Analysis by Angela Dewan, CNN
London (CNN)A woman at an Australian supermarket allegedly pulls a knife on a man in a confrontation over toilet paper.
A Singaporean student of Chinese ethnicity is beaten up on the streets of London and left with a fractured face.
Protesters on the Indian Ocean island of Reunion welcome cruise passengers by hurling abuse and rocks at them.
The coronavirus risks bringing out the worst in humanity. Never mind that Australia’s toilet paper supply is plentiful, that the Singaporean has no links to the virus and that not a single passenger on the Princess cruise ship that docked in Reunion was infected.
Irrational and selfish incidents like these are likely the exception, not the rule, but an everyone-for-themselves mentality — or each family, even each country — appears to be growing, putting into question the world’s ability to unite and slow the coronavirus’ spread.
Leaders of affected nations are scrambling to seize some control of the situation. They impose restrictive measures in their countries, inject money into their economies, and promise their health systems will somehow find the extra beds, doctors and nurses they will inevitably need.
Yet there seems to be little coordination between countries to address what is by nature a global challenge.
Face masks around the world are running out, as people who don’t need them hoard them. The US is stockpiling them, while South Korea, Germany and Russia, among others, have banned their export, to ensure their own people have enough.
India, which makes 20% of the world’s medicinal drugs by volume, has halted certain medicines from being exported. Yes, it is unable to source enough ingredients from China and can’t make its usual output, but it is also likely keeping them for its own people.
This pandemic has now claimed more than 5,000 lives, infected over 150,000 people and touched every continent, save for Antarctica, as it crosses geographical borders that have politically closed.
European leaders have met several times and it was only on Tuesday that they finally announced some coordinated action. It was aimed primarily at economic stimulus, rather than devising a much-needed gameplan to slow the virus’ spread across the region.
There is serious doubt that the usual economic tools will even work. During a health crisis, injecting money into economies doesn’t necessarily get people spending. Consumers travel and shop less, and on the supply side, factories and businesses are closing in countries like China, Japan, South Korea and Italy.
Italy, the worst-affected country outside China, complained the EU had been too slow to help, as it desperately needed more surgical masks and ventilators for patients, which it is now relying on China to provide.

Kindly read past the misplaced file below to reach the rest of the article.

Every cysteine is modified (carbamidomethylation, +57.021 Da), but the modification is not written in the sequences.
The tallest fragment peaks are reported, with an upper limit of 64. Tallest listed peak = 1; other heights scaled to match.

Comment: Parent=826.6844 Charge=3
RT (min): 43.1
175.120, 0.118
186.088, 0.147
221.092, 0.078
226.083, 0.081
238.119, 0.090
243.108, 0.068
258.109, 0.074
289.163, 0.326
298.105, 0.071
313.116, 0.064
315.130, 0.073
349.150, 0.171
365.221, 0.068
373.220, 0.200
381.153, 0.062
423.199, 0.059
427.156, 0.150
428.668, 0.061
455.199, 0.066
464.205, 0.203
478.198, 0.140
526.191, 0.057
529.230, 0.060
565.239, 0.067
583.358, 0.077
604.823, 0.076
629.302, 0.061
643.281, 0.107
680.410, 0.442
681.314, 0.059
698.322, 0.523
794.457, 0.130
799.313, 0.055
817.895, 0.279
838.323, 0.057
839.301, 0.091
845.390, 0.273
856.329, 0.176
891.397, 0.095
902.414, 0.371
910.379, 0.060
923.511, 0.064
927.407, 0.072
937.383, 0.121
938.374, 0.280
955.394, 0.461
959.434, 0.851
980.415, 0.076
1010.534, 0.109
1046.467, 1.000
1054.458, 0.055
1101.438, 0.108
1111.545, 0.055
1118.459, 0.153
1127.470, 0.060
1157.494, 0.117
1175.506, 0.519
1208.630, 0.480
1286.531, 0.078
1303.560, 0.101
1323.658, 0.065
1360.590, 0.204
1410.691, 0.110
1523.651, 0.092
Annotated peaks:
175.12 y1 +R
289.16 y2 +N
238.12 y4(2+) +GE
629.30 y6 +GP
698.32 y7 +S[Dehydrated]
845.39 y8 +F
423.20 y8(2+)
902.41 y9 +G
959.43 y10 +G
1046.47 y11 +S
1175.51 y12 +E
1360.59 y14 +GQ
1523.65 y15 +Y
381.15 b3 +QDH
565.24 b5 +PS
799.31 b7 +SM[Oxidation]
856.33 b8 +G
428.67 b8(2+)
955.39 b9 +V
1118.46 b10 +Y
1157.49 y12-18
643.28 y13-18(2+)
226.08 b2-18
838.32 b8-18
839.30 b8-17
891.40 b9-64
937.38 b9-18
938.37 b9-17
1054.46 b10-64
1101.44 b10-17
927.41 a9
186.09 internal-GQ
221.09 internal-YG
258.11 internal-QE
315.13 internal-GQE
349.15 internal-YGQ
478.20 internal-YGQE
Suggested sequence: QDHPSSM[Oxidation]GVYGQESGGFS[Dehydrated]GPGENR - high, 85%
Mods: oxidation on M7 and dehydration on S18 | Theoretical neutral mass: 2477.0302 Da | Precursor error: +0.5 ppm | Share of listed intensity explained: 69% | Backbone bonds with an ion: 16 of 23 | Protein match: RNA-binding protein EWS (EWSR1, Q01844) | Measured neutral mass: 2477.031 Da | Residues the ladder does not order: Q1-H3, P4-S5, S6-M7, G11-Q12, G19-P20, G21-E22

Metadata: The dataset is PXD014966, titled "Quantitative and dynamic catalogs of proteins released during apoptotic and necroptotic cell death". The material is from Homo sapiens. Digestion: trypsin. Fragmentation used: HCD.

EU leaders have chastized member countries for clinging to protective gear like face masks, as the 27-country bloc is supposed to be united and enjoy free trade.
The pandemic comes at a time when the world was already questioning globalization, emboldening anti-globalization arguments and the populist parties seeking greater isolation.
Italian far-right opposition leader Matteo Salvini called recently for the country to close its border.
“The infection is spreading. I want to know from the government who has come in and gone out. We have to seal our borders now,” he said in a video on Facebook in late February.
US President Donald Trump on Wednesday framed the outbreak as a “foreign virus,” blaming Europe for failing to act quickly enough, as he announced sharp restrictions on travel from more than two dozen European countries. On Saturday the ban was extended to the United Kingdom and Ireland.
Much of this each-for-their-own behavior comes from humans’ tendency to trust their feelings over facts, a way of thinking that is “evolutionarily ancient,” according to Paul Slovic, a University of Oregon psychologist, who studies risk perception.
There are two main modes of thinking, he explains: one an intuitive sense based on feelings, the other a more rational sense based on scientific reasoning, evidence and reason. It is the intuitive mode that dominates, according to Slovic.
“In the earliest days when we were evolving, there were plenty of dangers around, and those dangers were directly experienced, they were threats that we faced directly from threatening creatures or other tribes, it was all very direct and concrete. So these reactions based on feelings were very beneficial in helping us act quickly and to recognize friend from foe, it was us against them,” Slovic told CNN.